GFM Network News


Despite their size, modern trusses can have less bracing when plywood is added as diaphragm bracing.

Farm buildings getting bigger, but also stronger

Diaphragm bracing has been key as farm buildings become larger and larger

One comment Steven Adema often hears is that his company’s building designs are getting heavier. But the engineer with Tacoma Engineers in Guelph, Ontario argues that heaviness is not the culprit — the buildings are simply getting bigger in order to accommodate producer needs and government regulations. “For comparison’s sake we pulled an old Beaver […] Read more

Province taking wait-and-see approach to new farm building code

Farm buildings are generally exempt from the provincial 
building code, but that’s likely to change in a few years

The growing complexity of farm buildings — not to mention the ongoing threat of fire — has attracted regulatory attention. However, Alberta does not have a specific farm building code nor has it adopted the federal National Farm Building Code. The provincial government is waiting on the results of a new, planned federal code currently […] Read more


A+W tightens standards for broiler suppliers’ barns

Canadian burger and root beer chain A+W has set up additional standards for broiler barns supplying chicken meat to its restaurants. On top of its existing requirements for raising birds on grain-based diets without the use of antibiotics, the company on Friday announced it would require a new maximum stocking density for birds in its […] Read more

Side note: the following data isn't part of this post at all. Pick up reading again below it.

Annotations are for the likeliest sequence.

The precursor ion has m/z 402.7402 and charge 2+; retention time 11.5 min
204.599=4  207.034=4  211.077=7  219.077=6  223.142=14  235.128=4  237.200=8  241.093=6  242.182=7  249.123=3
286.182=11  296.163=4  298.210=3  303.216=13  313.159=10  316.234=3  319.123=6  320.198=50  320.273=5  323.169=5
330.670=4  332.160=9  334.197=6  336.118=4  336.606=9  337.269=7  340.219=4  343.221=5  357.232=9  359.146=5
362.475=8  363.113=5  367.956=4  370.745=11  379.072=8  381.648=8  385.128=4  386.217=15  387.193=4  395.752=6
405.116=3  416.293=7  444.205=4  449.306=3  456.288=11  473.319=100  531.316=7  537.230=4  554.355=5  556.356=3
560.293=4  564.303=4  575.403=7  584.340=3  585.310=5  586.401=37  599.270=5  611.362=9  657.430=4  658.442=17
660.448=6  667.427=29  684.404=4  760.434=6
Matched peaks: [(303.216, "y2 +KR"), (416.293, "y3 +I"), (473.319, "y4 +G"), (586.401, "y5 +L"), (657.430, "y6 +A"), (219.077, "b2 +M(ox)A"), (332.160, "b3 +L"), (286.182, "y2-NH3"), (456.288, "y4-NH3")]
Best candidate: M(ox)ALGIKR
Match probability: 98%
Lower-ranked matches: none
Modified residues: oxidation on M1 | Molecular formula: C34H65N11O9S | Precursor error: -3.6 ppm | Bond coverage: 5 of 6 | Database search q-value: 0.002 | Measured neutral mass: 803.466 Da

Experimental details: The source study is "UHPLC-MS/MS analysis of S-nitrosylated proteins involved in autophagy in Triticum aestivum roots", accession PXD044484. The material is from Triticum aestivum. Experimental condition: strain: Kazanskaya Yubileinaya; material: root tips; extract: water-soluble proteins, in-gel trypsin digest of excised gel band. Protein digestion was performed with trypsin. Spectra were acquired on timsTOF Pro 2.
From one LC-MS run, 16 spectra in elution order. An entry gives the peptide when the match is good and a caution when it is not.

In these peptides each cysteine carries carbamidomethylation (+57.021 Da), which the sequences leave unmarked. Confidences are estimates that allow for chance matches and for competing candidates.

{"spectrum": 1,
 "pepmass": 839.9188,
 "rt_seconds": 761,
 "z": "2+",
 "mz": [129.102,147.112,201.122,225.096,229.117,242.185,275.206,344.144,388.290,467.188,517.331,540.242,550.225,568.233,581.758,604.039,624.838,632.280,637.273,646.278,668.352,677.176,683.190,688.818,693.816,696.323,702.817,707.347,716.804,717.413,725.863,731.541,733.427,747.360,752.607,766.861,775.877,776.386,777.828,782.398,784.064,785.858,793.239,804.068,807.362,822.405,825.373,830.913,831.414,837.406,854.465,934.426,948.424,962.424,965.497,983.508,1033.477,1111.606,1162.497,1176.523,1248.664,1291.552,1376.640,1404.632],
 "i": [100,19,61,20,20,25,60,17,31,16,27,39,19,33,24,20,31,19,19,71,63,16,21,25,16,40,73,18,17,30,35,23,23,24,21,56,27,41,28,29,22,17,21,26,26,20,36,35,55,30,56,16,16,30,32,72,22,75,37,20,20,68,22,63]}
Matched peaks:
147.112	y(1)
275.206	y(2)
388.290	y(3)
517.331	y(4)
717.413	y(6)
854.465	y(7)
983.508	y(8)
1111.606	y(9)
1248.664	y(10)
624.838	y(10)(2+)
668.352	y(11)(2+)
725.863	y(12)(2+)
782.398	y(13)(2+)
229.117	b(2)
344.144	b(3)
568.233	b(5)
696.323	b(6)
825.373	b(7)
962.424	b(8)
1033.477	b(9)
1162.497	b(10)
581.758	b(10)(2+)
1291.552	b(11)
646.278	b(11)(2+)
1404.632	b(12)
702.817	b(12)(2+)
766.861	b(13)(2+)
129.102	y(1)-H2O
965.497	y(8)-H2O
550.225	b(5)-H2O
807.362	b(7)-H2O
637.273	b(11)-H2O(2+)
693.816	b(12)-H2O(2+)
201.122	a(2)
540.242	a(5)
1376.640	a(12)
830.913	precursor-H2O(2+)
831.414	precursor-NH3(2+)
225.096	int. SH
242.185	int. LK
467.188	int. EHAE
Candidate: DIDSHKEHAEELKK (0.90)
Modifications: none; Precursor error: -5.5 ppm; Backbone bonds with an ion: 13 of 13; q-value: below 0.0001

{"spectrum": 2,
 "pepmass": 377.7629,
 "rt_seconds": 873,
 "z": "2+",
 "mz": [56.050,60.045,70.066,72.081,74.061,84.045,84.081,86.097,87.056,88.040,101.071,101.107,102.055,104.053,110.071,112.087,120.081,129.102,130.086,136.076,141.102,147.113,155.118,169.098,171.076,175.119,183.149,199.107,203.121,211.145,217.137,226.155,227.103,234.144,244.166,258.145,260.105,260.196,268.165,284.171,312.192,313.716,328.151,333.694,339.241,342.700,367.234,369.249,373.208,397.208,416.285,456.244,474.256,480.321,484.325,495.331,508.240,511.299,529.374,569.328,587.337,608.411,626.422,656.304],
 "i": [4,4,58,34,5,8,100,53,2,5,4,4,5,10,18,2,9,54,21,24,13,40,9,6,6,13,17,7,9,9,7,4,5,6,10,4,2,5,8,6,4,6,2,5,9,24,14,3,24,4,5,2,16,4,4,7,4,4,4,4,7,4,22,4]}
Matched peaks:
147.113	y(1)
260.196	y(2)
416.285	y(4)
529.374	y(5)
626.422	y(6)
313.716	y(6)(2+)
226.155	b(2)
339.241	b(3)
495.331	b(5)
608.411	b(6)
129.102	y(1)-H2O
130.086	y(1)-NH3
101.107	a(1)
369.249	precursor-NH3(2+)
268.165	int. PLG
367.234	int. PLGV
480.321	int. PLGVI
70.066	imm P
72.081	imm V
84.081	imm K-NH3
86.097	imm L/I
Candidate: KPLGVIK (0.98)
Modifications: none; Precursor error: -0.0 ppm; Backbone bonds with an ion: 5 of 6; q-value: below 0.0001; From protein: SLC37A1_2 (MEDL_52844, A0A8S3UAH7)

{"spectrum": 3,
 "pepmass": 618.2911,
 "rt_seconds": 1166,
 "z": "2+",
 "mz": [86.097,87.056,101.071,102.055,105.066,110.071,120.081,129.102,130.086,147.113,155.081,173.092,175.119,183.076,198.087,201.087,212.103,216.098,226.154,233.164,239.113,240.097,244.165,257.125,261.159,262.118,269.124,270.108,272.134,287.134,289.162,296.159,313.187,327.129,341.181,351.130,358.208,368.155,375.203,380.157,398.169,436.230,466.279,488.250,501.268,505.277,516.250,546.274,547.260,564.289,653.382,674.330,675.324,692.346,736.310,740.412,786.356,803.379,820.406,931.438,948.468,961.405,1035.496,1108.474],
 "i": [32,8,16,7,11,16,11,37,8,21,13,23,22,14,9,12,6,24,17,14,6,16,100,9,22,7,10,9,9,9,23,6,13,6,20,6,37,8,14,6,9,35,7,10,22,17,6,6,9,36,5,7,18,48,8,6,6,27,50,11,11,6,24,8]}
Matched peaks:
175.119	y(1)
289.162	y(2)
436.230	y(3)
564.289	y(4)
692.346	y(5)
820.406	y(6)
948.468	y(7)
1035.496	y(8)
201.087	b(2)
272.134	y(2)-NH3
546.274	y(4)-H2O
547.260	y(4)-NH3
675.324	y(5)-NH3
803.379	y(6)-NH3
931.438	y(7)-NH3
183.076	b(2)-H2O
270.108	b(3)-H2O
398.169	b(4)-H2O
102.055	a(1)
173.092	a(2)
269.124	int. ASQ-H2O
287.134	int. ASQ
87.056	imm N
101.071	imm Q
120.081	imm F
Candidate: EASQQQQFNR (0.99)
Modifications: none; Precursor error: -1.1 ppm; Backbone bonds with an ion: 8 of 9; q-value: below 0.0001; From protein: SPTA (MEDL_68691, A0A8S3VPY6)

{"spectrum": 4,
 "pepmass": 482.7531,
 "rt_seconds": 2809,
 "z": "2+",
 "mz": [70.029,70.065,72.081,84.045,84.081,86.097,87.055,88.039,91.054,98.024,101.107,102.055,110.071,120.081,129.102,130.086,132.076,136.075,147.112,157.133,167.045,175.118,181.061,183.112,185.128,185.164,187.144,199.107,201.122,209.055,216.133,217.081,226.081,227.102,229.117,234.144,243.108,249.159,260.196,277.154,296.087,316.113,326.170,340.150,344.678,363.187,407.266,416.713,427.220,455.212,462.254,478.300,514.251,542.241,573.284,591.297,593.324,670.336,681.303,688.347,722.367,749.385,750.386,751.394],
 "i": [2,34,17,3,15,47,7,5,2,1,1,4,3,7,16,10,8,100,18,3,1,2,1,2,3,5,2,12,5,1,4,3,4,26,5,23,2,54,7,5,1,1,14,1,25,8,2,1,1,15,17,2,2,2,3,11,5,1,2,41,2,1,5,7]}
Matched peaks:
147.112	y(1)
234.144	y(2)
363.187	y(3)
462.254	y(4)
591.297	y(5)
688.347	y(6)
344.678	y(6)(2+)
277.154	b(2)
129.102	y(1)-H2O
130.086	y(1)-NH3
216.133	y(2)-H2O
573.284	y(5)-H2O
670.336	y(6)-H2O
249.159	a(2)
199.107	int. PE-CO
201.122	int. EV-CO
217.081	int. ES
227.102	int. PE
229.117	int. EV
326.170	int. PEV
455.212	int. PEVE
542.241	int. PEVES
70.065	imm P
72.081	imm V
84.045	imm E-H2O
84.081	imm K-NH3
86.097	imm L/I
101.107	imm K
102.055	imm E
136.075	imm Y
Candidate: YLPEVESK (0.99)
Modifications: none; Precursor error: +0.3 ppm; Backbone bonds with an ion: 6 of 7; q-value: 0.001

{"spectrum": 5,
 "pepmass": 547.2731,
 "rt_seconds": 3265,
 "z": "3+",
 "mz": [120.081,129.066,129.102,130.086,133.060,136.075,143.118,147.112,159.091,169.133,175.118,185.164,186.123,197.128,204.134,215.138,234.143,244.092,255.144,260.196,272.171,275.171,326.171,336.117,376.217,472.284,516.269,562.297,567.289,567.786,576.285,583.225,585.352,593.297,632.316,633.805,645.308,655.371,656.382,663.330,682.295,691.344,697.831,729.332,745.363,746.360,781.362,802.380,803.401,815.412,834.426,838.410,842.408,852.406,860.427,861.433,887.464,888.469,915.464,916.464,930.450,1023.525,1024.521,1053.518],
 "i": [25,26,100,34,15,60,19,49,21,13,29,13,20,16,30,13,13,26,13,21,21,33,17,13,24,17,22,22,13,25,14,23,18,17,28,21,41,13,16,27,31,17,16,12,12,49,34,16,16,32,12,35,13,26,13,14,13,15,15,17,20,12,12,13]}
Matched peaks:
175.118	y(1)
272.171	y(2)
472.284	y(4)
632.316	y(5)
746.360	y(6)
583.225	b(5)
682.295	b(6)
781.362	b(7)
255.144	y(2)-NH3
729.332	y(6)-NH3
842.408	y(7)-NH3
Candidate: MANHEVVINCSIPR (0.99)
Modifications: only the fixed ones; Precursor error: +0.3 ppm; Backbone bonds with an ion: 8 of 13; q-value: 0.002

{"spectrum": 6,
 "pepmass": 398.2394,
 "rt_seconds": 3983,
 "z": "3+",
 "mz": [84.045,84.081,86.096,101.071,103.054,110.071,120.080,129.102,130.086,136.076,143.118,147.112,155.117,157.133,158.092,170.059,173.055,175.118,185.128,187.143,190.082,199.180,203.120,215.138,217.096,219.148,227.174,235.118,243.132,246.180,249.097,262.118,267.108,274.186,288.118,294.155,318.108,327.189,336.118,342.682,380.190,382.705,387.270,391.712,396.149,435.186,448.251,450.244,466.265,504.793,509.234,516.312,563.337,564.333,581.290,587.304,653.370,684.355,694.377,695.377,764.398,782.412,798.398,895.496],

Concrete may be coming down in price

Thinking of building? Check out the price of concrete first. “Concrete seems to be more expensive in the Prairie region as compared to British Columbia and Ontario,” said Todd Bergen-Henengouwen, a market analyst with Alberta Agriculture and Forestry. “I found that the price of a 32 MPa (megapascal) concrete in B.C. and Ontario was about […] Read more


This central Alberta machine shed looked OK from the front, but had actually collapsed under heavy snow this winter (see below). Whether replacing or building new, experts say an engineered structure is worth the investment.

Replacing collapsed buildings? Build strong and to code

The collapse of farm buildings last winter showed why it pays to invest in well-built, engineered structures

A spate of farm buildings that collapsed from heavy snow loads this past winter has Alberta farmers looking at replacing structures they never expected to fail. More than a dozen collapsed barns were reported in central Alberta. In one case near Ponoka, more than 30 cattle were reported killed. Other cases saw expensive farm equipment […] Read more